I told all my professors that I have a "chronic condition that flared up recently." It seemed like the best thing to say. It implies "I won't be coughing for three weeks after I come back because this isn't the flu so don't think I'm playing hooky." (I always worry about people thinking I'm playing hooky.) It also implies "don't ask."
My advisor, I told him I have a "chronic pain condition that flared up recently." That additional word might've been a mistake, but, come to think of it, it probably would've played out the same way with or without it.
Him: So you have a pain problem?
Him: Can I ask where?
Here is the point where you say, as I read somewhere recently, "why do you want to know?" But I'm not that sharp.
Me: My whole body.
It's not actually a complete lie. I have full-body pain when I eat gluten, and that's why it's such a handy thing to say.
But it's still a lie.
And I shouldn't have to lie.
I swore, I swore in those split seconds leading up to that question that I was gonna say "in my vulva." Four syllables, not even a complete sentence, all words I've said before. But my advisor was born before there were vulvas, and anyway he's not a native English speaker, and I never have a Japanese-English dictionary handy, and without one I'd be forced to demonstrate.
And I was never going to say it anyway.
I think lying bothers me most because I feel like there's never been a time in my adult life when I didn't have something to lie about. Before I was lying to avoid saying "depression" and "anxiety." Now I'm lying to avoid saying "vulva."
I don't want to lie anymore.
But I don't want to invite people into my internal affairs either, brain or panties.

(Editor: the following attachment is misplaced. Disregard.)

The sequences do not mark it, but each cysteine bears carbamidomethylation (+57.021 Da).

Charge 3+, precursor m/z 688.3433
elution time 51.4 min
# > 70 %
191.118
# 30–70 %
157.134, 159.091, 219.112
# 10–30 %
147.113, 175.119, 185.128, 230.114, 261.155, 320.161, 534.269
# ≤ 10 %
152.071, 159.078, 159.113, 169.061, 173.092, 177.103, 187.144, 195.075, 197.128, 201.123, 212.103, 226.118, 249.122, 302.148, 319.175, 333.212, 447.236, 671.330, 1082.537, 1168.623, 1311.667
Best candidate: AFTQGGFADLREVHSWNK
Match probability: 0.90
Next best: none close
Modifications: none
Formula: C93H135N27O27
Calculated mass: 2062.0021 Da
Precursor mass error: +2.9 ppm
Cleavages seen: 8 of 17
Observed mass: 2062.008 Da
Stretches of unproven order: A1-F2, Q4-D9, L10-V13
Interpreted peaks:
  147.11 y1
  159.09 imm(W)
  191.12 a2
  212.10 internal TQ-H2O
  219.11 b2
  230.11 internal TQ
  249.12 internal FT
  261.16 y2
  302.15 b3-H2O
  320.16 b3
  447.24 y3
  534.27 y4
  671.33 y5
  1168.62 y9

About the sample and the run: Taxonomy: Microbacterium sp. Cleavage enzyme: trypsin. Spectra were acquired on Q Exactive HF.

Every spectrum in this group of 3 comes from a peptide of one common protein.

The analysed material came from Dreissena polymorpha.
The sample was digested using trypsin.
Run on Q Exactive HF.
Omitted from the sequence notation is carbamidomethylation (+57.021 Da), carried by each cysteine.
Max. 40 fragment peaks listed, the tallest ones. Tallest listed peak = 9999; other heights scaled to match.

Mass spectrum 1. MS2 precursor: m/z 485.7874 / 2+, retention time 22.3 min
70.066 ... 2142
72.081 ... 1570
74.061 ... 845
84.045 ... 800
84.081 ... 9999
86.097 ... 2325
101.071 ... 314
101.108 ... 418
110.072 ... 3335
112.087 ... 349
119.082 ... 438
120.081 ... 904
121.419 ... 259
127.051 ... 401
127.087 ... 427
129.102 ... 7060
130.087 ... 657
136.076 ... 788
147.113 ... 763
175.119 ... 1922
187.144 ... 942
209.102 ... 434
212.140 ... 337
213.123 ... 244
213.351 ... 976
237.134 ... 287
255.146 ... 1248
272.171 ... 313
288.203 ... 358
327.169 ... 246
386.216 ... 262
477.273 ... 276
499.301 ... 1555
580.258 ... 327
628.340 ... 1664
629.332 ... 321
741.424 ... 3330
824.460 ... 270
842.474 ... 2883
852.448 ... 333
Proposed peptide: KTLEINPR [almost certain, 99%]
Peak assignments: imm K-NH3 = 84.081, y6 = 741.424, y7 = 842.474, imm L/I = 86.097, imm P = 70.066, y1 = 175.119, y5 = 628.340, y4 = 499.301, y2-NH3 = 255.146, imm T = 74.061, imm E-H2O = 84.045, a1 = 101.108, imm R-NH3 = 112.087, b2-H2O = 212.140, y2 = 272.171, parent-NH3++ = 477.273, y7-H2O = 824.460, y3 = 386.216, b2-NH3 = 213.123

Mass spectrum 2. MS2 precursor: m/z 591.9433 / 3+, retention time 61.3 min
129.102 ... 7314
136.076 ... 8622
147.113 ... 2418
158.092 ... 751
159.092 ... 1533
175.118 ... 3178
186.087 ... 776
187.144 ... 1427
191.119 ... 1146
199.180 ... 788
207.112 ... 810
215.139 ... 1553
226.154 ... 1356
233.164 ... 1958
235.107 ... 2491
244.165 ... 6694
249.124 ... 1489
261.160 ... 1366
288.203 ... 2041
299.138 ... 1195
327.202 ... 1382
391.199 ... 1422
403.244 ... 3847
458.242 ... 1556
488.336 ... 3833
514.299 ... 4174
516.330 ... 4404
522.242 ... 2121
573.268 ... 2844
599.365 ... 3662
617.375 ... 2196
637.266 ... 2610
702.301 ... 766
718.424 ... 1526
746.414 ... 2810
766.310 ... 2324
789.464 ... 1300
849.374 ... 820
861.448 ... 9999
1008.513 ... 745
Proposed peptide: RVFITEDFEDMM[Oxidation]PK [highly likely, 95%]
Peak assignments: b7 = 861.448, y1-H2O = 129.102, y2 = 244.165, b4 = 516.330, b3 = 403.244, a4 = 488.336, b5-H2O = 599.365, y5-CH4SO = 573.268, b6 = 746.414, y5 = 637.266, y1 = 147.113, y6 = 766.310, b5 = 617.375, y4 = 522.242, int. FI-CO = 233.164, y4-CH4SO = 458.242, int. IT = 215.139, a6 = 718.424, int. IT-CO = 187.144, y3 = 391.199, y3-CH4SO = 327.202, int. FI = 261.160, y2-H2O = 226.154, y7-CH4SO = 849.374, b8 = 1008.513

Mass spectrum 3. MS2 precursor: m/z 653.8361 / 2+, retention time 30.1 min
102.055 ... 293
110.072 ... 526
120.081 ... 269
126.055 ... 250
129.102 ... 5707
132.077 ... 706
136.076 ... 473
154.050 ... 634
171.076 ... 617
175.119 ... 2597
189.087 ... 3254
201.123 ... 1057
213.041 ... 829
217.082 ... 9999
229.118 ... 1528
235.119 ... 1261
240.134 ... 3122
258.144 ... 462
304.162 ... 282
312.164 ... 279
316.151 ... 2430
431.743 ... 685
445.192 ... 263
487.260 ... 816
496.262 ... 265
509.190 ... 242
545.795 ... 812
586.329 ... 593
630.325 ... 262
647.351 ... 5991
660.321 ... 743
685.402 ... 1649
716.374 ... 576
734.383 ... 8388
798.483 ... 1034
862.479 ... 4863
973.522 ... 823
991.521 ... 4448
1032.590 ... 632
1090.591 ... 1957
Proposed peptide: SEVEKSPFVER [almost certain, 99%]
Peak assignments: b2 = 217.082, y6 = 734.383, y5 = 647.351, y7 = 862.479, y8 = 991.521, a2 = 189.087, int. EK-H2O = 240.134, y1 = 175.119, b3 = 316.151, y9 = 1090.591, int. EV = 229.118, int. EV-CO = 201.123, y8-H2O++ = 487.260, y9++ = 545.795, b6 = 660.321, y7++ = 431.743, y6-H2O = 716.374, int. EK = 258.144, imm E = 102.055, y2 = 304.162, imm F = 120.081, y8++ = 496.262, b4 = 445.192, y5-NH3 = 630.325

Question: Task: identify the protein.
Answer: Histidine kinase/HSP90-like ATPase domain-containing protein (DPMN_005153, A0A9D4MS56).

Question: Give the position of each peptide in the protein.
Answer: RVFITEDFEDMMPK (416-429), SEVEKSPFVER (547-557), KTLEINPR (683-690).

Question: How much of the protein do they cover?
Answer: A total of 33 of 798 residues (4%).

So I guess the answer is not to say anything. If someone asks why or where or what and I don't want to tell the truth, I'll tell a different truth, like "I'd rather not say."
I tried going low-fiber/low-residue as recommended for Crohn's and similar digestive problems, just to test the theory that if you have IBS, you can't recover while eating lots of fiber.
I had to make some exchanges to cut back on fiber. For instance, I tried adding jelly and fruit juice back to my diet, and I paid for it immediately. Both gave me acute bladder and urethra pain not long after I ate them. I haven't eaten any whole fruit besides bananas in a long time, and I think I'll hold off on the others for a while.
I also tried milk, and that was an owie. I don't know that it did anything to my cooch, but I get really sharp pains in my gut several hours after drinking milk, when it gets down to my large intestine.
However, switching away from a high-vegetable diet made my bowel movements much better. (Why do I find poop more TMI than vulvas? I always get weirded out when I start writing about it.) When I was eating a ton of veggies (plus a lot of raw nuts), I'd wake up every morning to a crampy stomach and have weird things flying out my butt as soon as I got to the toilet. That's how it was when I was vegan too, except it happened multiple times a day. I expected it to settle down over time, but it never did.
Now that I've laid off the veggies and cut out the nuts, I don't have any crazy-uncomfortable bowel movements anymore, and no messy ones either. (Sometimes I felt like a baby. You know those adult baby wipes they sell? Well, I never deigned to buy them, but yeah.)
So I'm a little confused as to what's really best for me to eat, but I've decided not to worry about it right now. I need a vacation from the food sifting for a while. Tonight I made a gluten-free, dairy-free pizza using Bob's Red Mill's pizza crust mix and Lisanatti's "mozzarella" "cheese" made from almonds (which really melts!). It was so niiiiiice to eat like that. I even put pepperoni on it, and then I died.